From: "D. Gale" cyu@geocities.com Newsgroups: sci.econ,talk.politics.theory,talk.politics.libertarian,alt.politics.radical-left Subject: Re: Econ of Journalists Date: Wed, 13 Aug 1997 22:15:05 -0700 Organization: Dark Side of the Rainbow Carl Edman wrote: > Mason A. Clark wrote: > > QUESTION: Why is it that journalists are predominantly "left" > > "progressive" "Democratic" -- whatever -- you know what I mean? > > The newspaper owners are right, capitalist, Republican, businessmen. > That seems to be the general claim. I'm not sure it is correct. Today, for > example, the owners/CEOs of the New York Times, the Washington Post, CNN and ABC > are all openly and proudly left Democratic. The only major right-wing media > baron which comes to mind is Mr. Murdoch. Most other major media don't seem to > have much of a single, identifiable controlling personality with a distinct > political view. Historically there have been more strongly political publishers > but there seems to be a Maxwell for every Colonel. ...whatever "left Democratic" or "right-wing" is. How would we know if they didn't just invent the existance of this mystical Mr. Murdoch just to have something to appear "to the left of"? Freedom of the press truly does belong to those who own one. > > No doubt they get mad at their journalists and sometimes interfere > > with them, but they can't seem to get them under their control. > One argument is that as the major media function in a highly competitive > marketplace, so they have to deliver what the public wants which presumably is > news reporting which reflects the views of the general public. Ergo there can > be no left-wing news bias. > That argument doesn't take into account that publishers have to satisfy two > constituencies, not just one. True, without a readership there is no paper, but > neither is there without experienced reporters and editors. If the former wants > balanced reporting and the latter left-wing journalism, publishers will have to > strike a balance somewhere left-of-center. This thesis explains both why > journalists perceive publishers as pulling them to the right and why news > reporting isn't quite as dramatically biased as the political views of most > reporters/editors would suggest. Assuming there are only 2 constituencies: left or right. How about up or down? Green or purple? Libertarian capitalists, authoritarian communists, democratic socialists, or Plato Republicans? Let's say there's a issue about allowing more time off. "Rightists" want 100% time off for 5% of the population. "Centrists" want 50% more time off for 10% of the population. "Leftists" want 20% more time off for 100% of the population. So they compromise at the "left-of-center" 50% more time off for 20% of the population. As usual, whoever gets to define the center, has essentially defined left and right. Personally, I'd define The Center as a person with a median income. Only trouble is, that just happens to put just about every politician and Crossfire "radical" deep in right field. So then we just keep pushing The Center to the right, until we find something comfortable enough to argue about. ------------- Government lies, and newspapers lie, but in this country they are different lies.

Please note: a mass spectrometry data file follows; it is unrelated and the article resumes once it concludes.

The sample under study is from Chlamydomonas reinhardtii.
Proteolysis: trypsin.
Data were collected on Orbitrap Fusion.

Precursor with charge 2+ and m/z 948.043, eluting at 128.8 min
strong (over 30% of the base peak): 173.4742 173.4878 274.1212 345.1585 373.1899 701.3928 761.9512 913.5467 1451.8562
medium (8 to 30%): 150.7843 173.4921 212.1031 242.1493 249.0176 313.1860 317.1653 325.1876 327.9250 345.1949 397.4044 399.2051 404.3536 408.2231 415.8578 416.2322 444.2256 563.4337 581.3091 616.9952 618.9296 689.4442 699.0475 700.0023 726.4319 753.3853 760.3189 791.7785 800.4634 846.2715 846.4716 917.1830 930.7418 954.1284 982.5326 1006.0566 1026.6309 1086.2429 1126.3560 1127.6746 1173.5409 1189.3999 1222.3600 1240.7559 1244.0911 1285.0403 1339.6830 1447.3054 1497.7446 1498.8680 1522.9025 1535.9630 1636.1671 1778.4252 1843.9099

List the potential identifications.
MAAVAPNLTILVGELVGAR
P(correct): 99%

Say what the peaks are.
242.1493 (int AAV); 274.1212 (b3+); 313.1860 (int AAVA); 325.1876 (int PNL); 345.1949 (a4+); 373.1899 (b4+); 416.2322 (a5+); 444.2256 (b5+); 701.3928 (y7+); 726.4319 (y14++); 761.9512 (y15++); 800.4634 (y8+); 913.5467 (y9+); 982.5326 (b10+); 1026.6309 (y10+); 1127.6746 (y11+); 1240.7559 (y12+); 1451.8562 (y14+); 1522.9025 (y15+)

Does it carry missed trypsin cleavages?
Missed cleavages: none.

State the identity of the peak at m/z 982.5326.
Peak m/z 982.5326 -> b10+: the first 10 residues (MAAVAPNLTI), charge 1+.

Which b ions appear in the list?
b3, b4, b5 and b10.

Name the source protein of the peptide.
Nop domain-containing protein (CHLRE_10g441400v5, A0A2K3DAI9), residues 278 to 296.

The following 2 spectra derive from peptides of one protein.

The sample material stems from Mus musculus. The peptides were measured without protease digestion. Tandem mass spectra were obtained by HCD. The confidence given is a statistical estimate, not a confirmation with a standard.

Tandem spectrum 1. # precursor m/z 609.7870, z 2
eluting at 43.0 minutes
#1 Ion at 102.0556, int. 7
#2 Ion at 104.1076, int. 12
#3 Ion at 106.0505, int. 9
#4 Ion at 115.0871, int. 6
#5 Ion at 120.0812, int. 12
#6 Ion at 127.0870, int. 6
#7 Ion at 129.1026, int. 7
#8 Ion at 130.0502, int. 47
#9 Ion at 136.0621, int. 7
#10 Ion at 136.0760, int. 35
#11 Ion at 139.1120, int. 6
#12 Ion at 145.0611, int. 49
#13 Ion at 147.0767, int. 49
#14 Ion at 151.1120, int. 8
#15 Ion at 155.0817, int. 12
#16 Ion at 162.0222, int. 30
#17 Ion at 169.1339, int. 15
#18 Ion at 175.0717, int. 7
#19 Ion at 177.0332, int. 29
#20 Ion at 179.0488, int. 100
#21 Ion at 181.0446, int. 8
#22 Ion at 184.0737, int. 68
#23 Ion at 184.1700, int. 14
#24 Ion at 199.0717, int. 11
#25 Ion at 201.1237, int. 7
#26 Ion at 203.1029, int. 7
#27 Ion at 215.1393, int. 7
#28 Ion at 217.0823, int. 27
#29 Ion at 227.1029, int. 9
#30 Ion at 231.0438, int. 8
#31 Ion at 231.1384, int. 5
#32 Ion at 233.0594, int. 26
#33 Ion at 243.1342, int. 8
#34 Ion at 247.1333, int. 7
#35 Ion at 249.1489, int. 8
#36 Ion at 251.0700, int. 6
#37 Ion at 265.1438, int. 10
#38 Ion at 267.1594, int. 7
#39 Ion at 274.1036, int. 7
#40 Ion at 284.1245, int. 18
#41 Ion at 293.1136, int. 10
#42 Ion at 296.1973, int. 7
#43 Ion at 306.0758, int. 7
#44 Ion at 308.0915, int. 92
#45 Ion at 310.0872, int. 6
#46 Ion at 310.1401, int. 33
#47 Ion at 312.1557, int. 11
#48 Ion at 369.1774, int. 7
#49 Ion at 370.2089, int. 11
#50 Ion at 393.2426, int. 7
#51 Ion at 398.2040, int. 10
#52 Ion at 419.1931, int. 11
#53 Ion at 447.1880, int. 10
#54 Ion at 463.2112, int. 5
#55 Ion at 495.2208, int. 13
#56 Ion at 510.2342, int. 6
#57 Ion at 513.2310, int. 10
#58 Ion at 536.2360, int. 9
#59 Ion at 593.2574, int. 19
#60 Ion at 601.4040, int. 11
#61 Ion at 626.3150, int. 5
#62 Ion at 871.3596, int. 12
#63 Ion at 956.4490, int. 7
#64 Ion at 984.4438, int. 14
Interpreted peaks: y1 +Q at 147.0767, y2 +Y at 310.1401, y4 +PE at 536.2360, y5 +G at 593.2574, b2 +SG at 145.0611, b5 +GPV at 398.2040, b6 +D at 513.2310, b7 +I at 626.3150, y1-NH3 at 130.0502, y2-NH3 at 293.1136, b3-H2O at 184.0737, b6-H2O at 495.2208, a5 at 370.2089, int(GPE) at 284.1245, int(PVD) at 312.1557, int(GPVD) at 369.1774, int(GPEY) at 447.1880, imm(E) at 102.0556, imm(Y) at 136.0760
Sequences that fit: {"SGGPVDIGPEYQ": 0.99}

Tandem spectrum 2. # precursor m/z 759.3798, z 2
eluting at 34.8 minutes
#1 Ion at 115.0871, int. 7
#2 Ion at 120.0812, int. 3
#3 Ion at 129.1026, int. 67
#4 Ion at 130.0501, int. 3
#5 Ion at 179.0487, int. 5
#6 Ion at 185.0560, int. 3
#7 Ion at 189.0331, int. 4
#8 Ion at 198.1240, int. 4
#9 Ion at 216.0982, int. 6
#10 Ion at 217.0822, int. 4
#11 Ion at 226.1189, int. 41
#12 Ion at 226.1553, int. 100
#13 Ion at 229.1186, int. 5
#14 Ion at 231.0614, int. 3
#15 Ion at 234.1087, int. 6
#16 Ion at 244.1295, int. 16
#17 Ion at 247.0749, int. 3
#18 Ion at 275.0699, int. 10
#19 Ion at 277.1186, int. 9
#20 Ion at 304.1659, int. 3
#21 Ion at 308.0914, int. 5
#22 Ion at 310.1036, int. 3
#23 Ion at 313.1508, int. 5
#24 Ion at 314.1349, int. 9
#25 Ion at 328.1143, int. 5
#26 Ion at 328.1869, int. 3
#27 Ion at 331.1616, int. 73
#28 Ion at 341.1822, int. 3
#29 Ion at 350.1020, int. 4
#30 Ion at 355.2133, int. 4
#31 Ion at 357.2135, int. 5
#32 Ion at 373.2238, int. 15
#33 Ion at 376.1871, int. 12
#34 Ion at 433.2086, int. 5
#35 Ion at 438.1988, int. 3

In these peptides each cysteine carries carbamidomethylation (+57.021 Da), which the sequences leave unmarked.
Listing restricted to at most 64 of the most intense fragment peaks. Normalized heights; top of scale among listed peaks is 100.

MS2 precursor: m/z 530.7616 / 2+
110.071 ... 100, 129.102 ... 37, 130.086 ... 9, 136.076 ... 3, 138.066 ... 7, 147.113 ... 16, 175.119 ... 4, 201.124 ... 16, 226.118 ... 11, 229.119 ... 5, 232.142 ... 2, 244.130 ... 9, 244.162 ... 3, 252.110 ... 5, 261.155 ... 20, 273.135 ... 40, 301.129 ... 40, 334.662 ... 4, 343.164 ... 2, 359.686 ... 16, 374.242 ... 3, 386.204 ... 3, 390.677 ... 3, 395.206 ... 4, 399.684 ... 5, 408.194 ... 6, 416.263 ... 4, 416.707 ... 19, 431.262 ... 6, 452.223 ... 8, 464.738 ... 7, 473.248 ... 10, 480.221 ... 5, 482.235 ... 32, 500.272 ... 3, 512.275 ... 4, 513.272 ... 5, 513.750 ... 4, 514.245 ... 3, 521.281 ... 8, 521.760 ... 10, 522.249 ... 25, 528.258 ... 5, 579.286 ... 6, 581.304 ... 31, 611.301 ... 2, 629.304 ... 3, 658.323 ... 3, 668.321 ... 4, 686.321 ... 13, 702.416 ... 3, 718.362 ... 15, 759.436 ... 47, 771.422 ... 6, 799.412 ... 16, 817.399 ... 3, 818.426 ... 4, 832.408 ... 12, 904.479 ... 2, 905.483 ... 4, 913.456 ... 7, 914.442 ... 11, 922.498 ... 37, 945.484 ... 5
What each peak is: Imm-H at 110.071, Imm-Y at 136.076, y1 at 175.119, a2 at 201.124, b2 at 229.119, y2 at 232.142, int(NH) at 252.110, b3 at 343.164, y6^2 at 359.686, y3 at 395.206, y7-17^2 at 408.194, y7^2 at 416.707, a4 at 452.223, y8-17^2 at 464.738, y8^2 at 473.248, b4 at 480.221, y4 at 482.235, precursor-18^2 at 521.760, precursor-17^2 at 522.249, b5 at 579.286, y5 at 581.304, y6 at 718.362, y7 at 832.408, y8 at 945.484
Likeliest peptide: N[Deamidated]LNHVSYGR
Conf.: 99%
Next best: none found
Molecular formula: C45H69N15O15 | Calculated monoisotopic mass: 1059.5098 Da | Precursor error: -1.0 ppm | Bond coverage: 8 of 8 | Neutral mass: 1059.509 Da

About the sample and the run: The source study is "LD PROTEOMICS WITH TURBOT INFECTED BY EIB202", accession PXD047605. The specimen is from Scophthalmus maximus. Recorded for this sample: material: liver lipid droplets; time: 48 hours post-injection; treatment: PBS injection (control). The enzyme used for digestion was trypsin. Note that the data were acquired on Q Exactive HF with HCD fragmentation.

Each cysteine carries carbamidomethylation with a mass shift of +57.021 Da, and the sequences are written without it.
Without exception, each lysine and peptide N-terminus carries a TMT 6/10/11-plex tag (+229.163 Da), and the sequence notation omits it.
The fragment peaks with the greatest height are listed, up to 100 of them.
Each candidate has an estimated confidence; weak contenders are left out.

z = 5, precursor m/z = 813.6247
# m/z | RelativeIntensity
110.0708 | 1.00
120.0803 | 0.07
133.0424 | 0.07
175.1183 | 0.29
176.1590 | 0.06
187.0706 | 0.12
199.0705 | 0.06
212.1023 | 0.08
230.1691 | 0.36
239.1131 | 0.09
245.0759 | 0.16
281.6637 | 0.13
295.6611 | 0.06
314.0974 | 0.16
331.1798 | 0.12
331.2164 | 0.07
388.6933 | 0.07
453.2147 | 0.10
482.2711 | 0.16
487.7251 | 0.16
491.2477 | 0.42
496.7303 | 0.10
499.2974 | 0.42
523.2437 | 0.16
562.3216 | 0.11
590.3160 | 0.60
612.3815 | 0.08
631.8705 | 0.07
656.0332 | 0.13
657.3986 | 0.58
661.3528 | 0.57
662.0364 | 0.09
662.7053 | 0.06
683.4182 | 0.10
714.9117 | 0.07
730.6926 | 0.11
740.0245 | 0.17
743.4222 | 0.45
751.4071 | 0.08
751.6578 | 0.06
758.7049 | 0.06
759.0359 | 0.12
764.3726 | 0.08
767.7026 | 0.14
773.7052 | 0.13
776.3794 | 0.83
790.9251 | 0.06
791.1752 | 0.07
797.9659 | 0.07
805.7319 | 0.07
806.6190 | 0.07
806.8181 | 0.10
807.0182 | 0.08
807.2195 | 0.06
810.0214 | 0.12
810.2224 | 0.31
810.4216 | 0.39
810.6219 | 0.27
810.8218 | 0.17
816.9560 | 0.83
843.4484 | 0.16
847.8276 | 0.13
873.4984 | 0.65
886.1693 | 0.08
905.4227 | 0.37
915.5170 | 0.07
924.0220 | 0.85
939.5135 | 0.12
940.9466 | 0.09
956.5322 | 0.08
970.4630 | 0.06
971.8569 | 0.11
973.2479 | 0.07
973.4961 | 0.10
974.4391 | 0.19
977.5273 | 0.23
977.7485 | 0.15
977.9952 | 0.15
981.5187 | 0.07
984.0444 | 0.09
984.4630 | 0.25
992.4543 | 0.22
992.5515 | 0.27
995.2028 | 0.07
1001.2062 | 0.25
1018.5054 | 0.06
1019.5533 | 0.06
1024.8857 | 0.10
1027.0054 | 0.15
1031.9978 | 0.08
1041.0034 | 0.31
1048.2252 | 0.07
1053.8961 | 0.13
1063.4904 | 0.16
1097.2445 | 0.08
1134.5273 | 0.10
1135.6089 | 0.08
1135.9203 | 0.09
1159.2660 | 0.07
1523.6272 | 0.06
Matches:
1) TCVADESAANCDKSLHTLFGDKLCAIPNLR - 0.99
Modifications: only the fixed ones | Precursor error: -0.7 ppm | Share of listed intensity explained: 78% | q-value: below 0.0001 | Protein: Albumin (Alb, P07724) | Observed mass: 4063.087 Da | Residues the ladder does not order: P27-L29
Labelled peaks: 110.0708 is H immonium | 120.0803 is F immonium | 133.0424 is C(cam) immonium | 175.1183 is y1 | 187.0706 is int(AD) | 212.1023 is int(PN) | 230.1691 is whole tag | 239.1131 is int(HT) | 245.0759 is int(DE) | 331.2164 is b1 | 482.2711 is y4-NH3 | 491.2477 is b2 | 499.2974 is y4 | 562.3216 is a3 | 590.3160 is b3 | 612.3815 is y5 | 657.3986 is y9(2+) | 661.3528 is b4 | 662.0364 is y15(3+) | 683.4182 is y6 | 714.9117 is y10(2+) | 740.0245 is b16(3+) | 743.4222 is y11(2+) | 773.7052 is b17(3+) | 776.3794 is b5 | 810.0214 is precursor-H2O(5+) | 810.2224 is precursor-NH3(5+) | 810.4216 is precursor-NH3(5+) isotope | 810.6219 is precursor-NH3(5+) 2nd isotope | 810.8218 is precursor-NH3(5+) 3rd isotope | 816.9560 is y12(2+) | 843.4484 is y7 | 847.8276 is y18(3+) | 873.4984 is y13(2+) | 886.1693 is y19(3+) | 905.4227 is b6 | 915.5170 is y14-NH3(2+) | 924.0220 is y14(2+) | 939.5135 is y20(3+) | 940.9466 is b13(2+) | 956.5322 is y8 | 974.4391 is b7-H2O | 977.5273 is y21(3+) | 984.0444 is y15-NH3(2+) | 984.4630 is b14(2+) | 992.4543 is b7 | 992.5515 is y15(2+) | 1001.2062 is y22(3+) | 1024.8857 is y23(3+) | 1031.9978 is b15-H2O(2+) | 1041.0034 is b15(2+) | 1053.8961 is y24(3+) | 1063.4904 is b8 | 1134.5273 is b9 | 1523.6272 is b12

From: "D. Gale" cyu@geocities.com Newsgroups: alt.sci.physics.new-theories,talk.politics.theory,sci.physics.relativity Subject: Re: Cheap Will Date: Tue, 12 Aug 1997 10:12:11 -0700 Organization: Sense Networking Seattle (http://www.oz.net) Bjørn Hope wrote: > On Sun, 10 Aug 1997 17:07:42 GMT, beck@lightspeed.bc.ca (George > Beckingham) wrote: > >The universe is fully deterministic, but it is also incomprehensibly > >complex. > Doesn't Heisenberg's (wasn't that his name?) uncertainty principle > contradict the idea of a fully deterministic universe? Nope, only incorrect extrapolations of his theory. It goes like this: imagine if we were all blind, and the only we could see was by throwing tennis balls (or photons) at things, and feel how many bounce back. For large objects, say a building, this is fine, but for a boulder rolling down a hill, throwing tennis balls at it will just change its movement. So even if everything obeys strict deterministic laws, it's still impossible to fully predict what will happen. We can only guess at where that rolling boulder is after our tennis balls have bounced back. Thus the notion of probabilities in quantum mechanics. BUT that only explains the inability to fully predict events, but says nothing about determinism. Of course, the bigger the ego, the less likely someone is willing to admit that his accomplishments aren't his own. (Now THERE's some quantum probabilities for ya.) > ...For indeed, the kingdom of God is within you. (Luke 17:21) Now that's a different question. Who knows, maybe we're all little video game characters being manipulated by zillions of Gods with joysticks. Maybe they let go of those joysticks in 1859. Maybe joysticks were never made in the first place, and they just watch us for fun. -------- Competitive evolution explains genes. Cooperative evolution explains knowledge and philosophy. Which is more efficient?